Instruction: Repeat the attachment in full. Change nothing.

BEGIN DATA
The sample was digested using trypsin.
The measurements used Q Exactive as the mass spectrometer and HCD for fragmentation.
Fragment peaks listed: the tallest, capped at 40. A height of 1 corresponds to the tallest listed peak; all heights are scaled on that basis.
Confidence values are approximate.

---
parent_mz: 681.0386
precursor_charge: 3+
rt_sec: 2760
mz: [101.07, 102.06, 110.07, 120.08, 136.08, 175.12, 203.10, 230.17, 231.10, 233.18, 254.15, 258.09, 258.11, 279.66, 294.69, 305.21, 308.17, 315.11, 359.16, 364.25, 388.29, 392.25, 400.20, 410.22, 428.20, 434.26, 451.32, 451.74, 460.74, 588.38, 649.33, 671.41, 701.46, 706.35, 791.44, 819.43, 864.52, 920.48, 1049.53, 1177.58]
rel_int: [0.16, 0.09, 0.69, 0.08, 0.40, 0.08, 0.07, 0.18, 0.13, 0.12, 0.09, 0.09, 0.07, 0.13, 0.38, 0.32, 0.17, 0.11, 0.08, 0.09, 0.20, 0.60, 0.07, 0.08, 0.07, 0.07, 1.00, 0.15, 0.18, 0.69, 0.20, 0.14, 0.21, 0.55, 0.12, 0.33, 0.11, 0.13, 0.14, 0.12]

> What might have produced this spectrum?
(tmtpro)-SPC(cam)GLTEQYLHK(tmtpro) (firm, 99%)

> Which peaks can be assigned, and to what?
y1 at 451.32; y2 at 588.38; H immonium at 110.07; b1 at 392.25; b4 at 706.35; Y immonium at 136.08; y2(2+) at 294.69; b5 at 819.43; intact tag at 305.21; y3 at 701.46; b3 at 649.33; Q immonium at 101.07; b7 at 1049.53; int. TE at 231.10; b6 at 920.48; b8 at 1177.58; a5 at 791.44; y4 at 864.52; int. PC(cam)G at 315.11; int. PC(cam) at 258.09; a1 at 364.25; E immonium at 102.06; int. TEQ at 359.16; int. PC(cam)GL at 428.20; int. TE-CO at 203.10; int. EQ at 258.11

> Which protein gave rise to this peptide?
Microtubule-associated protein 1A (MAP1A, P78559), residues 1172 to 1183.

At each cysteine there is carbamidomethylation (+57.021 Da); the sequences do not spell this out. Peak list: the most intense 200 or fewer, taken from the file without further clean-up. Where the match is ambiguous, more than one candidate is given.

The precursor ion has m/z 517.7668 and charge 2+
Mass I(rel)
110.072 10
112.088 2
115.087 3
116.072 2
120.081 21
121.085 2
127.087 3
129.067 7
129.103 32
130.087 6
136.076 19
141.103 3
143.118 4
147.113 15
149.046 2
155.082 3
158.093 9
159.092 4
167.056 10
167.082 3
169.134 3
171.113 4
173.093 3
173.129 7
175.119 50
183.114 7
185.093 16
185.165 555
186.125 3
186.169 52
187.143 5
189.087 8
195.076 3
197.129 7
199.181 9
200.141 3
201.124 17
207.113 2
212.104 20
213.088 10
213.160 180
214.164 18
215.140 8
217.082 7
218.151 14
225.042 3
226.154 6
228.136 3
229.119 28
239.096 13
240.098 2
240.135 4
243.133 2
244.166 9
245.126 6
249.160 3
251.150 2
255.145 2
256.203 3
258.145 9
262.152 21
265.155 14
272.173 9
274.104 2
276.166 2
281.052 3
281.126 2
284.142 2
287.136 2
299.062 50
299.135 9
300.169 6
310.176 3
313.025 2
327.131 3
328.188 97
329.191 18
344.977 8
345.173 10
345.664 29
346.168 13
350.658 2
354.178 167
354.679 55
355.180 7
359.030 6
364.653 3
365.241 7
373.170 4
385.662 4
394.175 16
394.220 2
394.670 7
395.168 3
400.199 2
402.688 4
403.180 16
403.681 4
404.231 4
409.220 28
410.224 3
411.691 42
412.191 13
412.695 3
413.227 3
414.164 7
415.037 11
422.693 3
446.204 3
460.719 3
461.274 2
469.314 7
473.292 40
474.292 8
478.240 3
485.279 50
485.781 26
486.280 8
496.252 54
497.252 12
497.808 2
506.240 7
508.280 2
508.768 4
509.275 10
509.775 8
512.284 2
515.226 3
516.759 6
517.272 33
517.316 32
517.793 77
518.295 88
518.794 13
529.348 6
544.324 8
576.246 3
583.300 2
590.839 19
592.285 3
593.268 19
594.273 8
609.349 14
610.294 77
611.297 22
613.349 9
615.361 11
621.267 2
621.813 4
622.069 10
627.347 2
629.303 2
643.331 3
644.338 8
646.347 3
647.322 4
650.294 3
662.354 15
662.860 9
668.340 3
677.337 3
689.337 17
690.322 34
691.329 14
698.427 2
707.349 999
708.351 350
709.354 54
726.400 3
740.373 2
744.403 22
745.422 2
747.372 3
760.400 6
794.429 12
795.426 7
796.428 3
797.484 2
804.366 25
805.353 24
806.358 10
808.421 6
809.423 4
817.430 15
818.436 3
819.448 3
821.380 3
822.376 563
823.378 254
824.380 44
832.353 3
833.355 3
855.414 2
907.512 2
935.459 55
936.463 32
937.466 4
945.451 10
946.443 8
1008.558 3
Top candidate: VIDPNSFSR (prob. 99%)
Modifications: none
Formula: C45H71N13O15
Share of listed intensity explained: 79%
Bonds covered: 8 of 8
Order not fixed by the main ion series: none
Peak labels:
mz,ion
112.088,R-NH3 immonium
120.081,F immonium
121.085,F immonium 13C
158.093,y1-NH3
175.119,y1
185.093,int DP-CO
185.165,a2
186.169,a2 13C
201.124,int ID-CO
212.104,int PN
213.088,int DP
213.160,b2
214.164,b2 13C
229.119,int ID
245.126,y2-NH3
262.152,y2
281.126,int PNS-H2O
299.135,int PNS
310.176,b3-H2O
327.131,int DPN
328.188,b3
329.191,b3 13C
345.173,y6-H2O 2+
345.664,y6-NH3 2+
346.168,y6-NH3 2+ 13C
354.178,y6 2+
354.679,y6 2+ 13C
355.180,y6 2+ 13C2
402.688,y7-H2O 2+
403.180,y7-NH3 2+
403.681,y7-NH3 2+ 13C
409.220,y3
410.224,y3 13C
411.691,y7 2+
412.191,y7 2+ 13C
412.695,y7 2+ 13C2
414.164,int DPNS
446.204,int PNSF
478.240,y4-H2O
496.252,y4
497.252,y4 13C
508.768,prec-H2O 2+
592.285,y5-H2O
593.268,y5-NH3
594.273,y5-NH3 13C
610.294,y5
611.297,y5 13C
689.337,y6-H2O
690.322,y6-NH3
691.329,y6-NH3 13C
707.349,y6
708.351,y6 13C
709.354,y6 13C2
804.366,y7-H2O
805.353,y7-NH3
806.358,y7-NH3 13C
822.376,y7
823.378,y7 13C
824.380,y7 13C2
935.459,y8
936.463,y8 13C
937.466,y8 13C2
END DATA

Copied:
The sample was digested using trypsin.
The measurements used Q Exactive as the mass spectrometer and HCD for fragmentation.
Fragment peaks listed: the tallest, capped at 40. A height of 1 corresponds to the tallest listed peak; all heights are scaled on that basis.
Confidence values are approximate.

---
parent_mz: 681.0386
precursor_charge: 3+
rt_sec: 2760
mz: [101.07, 102.06, 110.07, 120.08, 136.08, 175.12, 203.10, 230.17, 231.10, 233.18, 254.15, 258.09, 258.11, 279.66, 294.69, 305.21, 308.17, 315.11, 359.16, 364.25, 388.29, 392.25, 400.20, 410.22, 428.20, 434.26, 451.32, 451.74, 460.74, 588.38, 649.33, 671.41, 701.46, 706.35, 791.44, 819.43, 864.52, 920.48, 1049.53, 1177.58]
rel_int: [0.16, 0.09, 0.69, 0.08, 0.40, 0.08, 0.07, 0.18, 0.13, 0.12, 0.09, 0.09, 0.07, 0.13, 0.38, 0.32, 0.17, 0.11, 0.08, 0.09, 0.20, 0.60, 0.07, 0.08, 0.07, 0.07, 1.00, 0.15, 0.18, 0.69, 0.20, 0.14, 0.21, 0.55, 0.12, 0.33, 0.11, 0.13, 0.14, 0.12]

> What might have produced this spectrum?
(tmtpro)-SPC(cam)GLTEQYLHK(tmtpro) (firm, 99%)

> Which peaks can be assigned, and to what?
y1 at 451.32; y2 at 588.38; H immonium at 110.07; b1 at 392.25; b4 at 706.35; Y immonium at 136.08; y2(2+) at 294.69; b5 at 819.43; intact tag at 305.21; y3 at 701.46; b3 at 649.33; Q immonium at 101.07; b7 at 1049.53; int. TE at 231.10; b6 at 920.48; b8 at 1177.58; a5 at 791.44; y4 at 864.52; int. PC(cam)G at 315.11; int. PC(cam) at 258.09; a1 at 364.25; E immonium at 102.06; int. TEQ at 359.16; int. PC(cam)GL at 428.20; int. TE-CO at 203.10; int. EQ at 258.11

> Which protein gave rise to this peptide?
Microtubule-associated protein 1A (MAP1A, P78559), residues 1172 to 1183.

At each cysteine there is carbamidomethylation (+57.021 Da); the sequences do not spell this out. Peak list: the most intense 200 or fewer, taken from the file without further clean-up. Where the match is ambiguous, more than one candidate is given.

The precursor ion has m/z 517.7668 and charge 2+
Mass I(rel)
110.072 10
112.088 2
115.087 3
116.072 2
120.081 21
121.085 2
127.087 3
129.067 7
129.103 32
130.087 6
136.076 19
141.103 3
143.118 4
147.113 15
149.046 2
155.082 3
158.093 9
159.092 4
167.056 10
167.082 3
169.134 3
171.113 4
173.093 3
173.129 7
175.119 50
183.114 7
185.093 16
185.165 555
186.125 3
186.169 52
187.143 5
189.087 8
195.076 3
197.129 7
199.181 9
200.141 3
201.124 17
207.113 2
212.104 20
213.088 10
213.160 180
214.164 18
215.140 8
217.082 7
218.151 14
225.042 3
226.154 6
228.136 3
229.119 28
239.096 13
240.098 2
240.135 4
243.133 2
244.166 9
245.126 6
249.160 3
251.150 2
255.145 2
256.203 3
258.145 9
262.152 21
265.155 14
272.173 9
274.104 2
276.166 2
281.052 3
281.126 2
284.142 2
287.136 2
299.062 50
299.135 9
300.169 6
310.176 3
313.025 2
327.131 3
328.188 97
329.191 18
344.977 8
345.173 10
345.664 29
346.168 13
350.658 2
354.178 167
354.679 55
355.180 7
359.030 6
364.653 3
365.241 7
373.170 4
385.662 4
394.175 16
394.220 2
394.670 7
395.168 3
400.199 2
402.688 4
403.180 16
403.681 4
404.231 4
409.220 28
410.224 3
411.691 42
412.191 13
412.695 3
413.227 3
414.164 7
415.037 11
422.693 3
446.204 3
460.719 3
461.274 2
469.314 7
473.292 40
474.292 8
478.240 3
485.279 50
485.781 26
486.280 8
496.252 54
497.252 12
497.808 2
506.240 7
508.280 2
508.768 4
509.275 10
509.775 8
512.284 2
515.226 3
516.759 6
517.272 33
517.316 32
517.793 77
518.295 88
518.794 13
529.348 6
544.324 8
576.246 3
583.300 2
590.839 19
592.285 3
593.268 19
594.273 8
609.349 14
610.294 77
611.297 22
613.349 9
615.361 11
621.267 2
621.813 4
622.069 10
627.347 2
629.303 2
643.331 3
644.338 8
646.347 3
647.322 4
650.294 3
662.354 15
662.860 9
668.340 3
677.337 3
689.337 17
690.322 34
691.329 14
698.427 2
707.349 999
708.351 350
709.354 54
726.400 3
740.373 2
744.403 22
745.422 2
747.372 3
760.400 6
794.429 12
795.426 7
796.428 3
797.484 2
804.366 25
805.353 24
806.358 10
808.421 6
809.423 4
817.430 15
818.436 3
819.448 3
821.380 3
822.376 563
823.378 254
824.380 44
832.353 3
833.355 3
855.414 2
907.512 2
935.459 55
936.463 32
937.466 4
945.451 10
946.443 8
1008.558 3
Top candidate: VIDPNSFSR (prob. 99%)
Modifications: none
Formula: C45H71N13O15
Share of listed intensity explained: 79%
Bonds covered: 8 of 8
Order not fixed by the main ion series: none
Peak labels:
mz,ion
112.088,R-NH3 immonium
120.081,F immonium
121.085,F immonium 13C
158.093,y1-NH3
175.119,y1
185.093,int DP-CO
185.165,a2
186.169,a2 13C
201.124,int ID-CO
212.104,int PN
213.088,int DP
213.160,b2
214.164,b2 13C
229.119,int ID
245.126,y2-NH3
262.152,y2
281.126,int PNS-H2O
299.135,int PNS
310.176,b3-H2O
327.131,int DPN
328.188,b3
329.191,b3 13C
345.173,y6-H2O 2+
345.664,y6-NH3 2+
346.168,y6-NH3 2+ 13C
354.178,y6 2+
354.679,y6 2+ 13C
355.180,y6 2+ 13C2
402.688,y7-H2O 2+
403.180,y7-NH3 2+
403.681,y7-NH3 2+ 13C
409.220,y3
410.224,y3 13C
411.691,y7 2+
412.191,y7 2+ 13C
412.695,y7 2+ 13C2
414.164,int DPNS
446.204,int PNSF
478.240,y4-H2O
496.252,y4
497.252,y4 13C
508.768,prec-H2O 2+
592.285,y5-H2O
593.268,y5-NH3
594.273,y5-NH3 13C
610.294,y5
611.297,y5 13C
689.337,y6-H2O
690.322,y6-NH3
691.329,y6-NH3 13C
707.349,y6
708.351,y6 13C
709.354,y6 13C2
804.366,y7-H2O
805.353,y7-NH3
806.358,y7-NH3 13C
822.376,y7
823.378,y7 13C
824.380,y7 13C2
935.459,y8
936.463,y8 13C
937.466,y8 13C2